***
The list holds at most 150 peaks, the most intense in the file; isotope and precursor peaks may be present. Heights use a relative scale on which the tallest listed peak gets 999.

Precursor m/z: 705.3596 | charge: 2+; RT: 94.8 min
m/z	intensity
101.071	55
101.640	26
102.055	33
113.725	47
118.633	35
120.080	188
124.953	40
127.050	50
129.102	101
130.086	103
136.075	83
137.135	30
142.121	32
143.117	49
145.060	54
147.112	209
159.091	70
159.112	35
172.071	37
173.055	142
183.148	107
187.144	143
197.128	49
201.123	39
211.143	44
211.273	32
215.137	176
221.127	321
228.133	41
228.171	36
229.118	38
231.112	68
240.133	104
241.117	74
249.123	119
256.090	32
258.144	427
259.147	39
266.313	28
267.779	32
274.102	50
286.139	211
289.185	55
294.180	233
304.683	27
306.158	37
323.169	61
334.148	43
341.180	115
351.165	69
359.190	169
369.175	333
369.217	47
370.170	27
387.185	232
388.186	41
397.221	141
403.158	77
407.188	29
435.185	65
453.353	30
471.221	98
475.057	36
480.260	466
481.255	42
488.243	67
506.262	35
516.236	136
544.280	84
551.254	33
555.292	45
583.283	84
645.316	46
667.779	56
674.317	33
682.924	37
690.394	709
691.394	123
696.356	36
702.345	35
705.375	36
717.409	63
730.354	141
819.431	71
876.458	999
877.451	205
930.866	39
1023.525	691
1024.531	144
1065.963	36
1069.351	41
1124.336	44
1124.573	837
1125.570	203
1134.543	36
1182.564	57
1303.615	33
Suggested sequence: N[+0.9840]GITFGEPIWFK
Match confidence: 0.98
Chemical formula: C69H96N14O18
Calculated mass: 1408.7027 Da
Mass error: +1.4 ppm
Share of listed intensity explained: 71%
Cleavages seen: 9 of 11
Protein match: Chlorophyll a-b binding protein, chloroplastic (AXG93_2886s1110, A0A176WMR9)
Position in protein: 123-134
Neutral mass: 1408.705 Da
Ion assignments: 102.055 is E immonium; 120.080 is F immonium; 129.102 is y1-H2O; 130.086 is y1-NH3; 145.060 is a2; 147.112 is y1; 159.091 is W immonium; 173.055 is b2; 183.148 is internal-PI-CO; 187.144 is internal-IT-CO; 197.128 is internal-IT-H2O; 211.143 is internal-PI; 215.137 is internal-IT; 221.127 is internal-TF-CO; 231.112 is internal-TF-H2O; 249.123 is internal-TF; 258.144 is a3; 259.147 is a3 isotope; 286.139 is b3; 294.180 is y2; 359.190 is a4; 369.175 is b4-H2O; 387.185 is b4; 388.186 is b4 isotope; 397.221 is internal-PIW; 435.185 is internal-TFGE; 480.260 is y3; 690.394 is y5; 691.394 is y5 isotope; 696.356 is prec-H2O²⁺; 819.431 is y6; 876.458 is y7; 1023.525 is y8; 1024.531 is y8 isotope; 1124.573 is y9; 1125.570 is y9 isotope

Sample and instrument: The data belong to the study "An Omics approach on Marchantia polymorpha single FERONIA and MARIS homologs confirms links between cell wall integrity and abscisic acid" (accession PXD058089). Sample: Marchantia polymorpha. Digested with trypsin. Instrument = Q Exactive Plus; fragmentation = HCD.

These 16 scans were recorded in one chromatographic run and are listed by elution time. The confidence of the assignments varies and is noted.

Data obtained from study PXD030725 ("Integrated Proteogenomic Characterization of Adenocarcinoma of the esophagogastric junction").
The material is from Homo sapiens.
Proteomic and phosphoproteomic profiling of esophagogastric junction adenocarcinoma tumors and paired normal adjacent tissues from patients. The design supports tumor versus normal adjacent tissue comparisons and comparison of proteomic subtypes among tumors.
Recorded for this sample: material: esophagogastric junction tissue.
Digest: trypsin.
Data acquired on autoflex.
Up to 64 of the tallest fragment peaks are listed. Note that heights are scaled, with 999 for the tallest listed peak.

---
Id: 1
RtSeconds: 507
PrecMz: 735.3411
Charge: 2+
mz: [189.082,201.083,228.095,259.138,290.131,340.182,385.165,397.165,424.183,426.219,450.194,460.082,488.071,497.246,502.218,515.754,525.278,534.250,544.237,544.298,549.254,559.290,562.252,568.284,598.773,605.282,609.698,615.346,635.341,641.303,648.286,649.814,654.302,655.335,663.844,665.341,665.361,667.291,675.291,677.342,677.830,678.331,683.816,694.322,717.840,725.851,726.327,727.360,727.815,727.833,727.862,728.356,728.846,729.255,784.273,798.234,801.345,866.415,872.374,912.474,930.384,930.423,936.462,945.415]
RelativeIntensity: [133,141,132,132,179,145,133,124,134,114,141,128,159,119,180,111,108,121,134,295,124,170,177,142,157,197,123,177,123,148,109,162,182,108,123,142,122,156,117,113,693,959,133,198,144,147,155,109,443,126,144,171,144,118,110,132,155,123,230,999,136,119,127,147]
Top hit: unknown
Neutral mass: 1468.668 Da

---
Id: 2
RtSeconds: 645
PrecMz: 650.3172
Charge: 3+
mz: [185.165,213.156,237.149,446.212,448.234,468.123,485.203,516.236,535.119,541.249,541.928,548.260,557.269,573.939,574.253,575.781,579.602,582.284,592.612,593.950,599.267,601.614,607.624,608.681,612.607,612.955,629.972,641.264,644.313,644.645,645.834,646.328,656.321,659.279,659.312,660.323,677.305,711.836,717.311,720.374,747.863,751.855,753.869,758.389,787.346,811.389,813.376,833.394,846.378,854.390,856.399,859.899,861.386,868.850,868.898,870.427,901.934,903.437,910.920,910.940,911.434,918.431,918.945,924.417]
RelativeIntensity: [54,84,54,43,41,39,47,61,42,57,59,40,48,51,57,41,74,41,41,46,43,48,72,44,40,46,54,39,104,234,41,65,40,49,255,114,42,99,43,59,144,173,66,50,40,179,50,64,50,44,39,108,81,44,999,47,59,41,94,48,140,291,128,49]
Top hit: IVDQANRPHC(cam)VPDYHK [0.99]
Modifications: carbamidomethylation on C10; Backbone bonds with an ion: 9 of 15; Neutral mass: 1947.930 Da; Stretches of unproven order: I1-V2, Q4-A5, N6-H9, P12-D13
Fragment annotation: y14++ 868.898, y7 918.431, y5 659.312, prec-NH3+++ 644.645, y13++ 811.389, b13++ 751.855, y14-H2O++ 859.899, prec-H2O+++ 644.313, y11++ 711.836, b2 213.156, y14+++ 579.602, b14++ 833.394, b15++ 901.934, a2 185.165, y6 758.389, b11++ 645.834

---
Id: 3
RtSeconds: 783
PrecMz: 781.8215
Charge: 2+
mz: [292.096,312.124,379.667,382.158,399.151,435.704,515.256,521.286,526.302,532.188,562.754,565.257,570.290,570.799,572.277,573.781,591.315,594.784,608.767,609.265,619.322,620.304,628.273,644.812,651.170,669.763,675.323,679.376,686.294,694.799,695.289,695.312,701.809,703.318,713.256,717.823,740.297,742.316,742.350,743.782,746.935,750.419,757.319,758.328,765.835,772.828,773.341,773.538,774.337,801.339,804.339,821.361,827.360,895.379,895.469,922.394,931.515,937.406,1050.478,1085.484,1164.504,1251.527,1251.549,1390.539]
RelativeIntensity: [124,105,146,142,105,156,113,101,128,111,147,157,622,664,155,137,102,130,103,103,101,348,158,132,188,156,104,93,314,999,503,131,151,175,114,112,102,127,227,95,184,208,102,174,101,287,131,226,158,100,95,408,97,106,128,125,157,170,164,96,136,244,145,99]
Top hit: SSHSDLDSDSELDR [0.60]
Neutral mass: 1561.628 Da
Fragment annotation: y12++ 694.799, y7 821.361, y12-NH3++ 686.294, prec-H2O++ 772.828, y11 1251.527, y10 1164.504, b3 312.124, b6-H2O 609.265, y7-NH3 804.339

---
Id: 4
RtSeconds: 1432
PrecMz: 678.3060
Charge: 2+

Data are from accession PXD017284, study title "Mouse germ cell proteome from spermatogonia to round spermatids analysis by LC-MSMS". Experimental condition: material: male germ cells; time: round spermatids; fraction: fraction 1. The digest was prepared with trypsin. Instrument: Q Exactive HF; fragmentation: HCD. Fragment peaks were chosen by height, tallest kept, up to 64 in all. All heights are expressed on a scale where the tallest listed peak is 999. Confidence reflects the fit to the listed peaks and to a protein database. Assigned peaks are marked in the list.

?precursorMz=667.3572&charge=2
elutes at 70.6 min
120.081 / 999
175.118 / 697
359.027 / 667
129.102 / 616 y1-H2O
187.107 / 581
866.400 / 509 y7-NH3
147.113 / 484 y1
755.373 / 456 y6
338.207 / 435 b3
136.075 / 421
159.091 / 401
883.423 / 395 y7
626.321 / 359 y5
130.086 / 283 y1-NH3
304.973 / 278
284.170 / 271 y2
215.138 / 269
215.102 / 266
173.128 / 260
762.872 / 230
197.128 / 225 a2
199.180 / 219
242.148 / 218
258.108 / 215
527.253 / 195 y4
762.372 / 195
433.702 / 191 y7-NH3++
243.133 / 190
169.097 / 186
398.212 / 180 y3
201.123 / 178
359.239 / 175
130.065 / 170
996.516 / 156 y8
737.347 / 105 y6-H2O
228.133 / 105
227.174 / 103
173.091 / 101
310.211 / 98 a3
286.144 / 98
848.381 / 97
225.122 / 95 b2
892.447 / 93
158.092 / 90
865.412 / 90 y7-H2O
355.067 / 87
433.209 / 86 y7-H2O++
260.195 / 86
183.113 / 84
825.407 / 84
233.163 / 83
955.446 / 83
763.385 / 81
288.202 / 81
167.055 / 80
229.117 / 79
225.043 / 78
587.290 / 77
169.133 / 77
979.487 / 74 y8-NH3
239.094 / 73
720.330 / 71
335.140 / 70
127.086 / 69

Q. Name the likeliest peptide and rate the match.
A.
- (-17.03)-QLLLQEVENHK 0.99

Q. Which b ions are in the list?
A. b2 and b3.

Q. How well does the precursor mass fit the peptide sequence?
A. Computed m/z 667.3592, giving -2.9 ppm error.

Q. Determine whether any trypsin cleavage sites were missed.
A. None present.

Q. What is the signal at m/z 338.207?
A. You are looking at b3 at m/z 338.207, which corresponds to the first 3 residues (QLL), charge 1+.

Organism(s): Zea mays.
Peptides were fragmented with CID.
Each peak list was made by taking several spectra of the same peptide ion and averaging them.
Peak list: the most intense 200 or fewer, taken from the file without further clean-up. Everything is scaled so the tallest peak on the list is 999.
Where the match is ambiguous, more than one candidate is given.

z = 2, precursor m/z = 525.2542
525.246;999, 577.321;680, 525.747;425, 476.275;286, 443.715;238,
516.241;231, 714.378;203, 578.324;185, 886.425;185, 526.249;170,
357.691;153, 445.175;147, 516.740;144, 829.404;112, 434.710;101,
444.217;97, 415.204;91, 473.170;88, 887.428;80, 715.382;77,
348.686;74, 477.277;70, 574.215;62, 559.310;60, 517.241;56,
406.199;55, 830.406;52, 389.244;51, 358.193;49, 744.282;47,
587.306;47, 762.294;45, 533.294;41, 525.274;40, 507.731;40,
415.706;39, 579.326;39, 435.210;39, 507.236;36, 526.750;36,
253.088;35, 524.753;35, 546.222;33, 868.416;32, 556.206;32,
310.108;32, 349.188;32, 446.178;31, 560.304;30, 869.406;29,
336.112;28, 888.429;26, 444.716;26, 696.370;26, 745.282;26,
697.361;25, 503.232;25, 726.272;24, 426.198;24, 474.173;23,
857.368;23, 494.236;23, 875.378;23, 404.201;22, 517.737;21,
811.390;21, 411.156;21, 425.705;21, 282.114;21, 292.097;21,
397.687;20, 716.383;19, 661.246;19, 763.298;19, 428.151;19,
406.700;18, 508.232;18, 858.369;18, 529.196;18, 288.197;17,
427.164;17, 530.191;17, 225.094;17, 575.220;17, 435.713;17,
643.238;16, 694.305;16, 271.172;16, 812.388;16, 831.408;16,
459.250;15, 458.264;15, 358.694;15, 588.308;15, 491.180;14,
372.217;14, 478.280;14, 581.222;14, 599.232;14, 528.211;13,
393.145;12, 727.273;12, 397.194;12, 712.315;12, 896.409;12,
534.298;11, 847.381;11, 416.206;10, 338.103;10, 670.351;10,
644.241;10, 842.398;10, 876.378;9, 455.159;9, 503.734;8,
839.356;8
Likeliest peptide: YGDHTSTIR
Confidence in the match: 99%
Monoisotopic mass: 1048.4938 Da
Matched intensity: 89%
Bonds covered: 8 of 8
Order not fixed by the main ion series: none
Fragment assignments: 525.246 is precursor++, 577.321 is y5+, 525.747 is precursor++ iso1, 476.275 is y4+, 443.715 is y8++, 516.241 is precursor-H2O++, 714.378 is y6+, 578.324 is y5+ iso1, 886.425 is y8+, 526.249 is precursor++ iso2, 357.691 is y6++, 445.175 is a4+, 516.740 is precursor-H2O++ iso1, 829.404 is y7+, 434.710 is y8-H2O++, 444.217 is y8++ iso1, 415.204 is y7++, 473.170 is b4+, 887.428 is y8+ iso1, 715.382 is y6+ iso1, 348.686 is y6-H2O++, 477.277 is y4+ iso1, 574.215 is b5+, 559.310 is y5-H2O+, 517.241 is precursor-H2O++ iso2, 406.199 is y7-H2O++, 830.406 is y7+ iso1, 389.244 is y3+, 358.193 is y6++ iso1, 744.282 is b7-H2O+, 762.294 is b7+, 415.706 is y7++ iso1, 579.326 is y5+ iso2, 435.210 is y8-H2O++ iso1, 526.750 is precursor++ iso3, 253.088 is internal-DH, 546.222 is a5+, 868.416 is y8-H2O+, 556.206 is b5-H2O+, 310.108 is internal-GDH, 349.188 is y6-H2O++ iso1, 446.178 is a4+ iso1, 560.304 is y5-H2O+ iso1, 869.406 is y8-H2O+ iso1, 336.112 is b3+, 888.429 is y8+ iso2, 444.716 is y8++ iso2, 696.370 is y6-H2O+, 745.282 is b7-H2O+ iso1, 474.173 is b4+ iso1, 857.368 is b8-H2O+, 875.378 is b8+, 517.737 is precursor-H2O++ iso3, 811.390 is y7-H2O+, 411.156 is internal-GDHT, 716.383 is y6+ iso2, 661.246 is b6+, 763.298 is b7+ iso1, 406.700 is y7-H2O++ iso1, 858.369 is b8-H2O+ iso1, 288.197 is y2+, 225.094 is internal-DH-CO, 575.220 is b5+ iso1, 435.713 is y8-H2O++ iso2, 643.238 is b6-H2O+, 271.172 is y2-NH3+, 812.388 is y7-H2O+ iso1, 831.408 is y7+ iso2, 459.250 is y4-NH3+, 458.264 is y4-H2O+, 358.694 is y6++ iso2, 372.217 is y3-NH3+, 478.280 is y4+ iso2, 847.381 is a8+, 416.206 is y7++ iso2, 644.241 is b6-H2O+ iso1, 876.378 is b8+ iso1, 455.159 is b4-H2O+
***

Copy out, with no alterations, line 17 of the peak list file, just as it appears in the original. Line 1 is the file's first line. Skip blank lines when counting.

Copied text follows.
143.117	49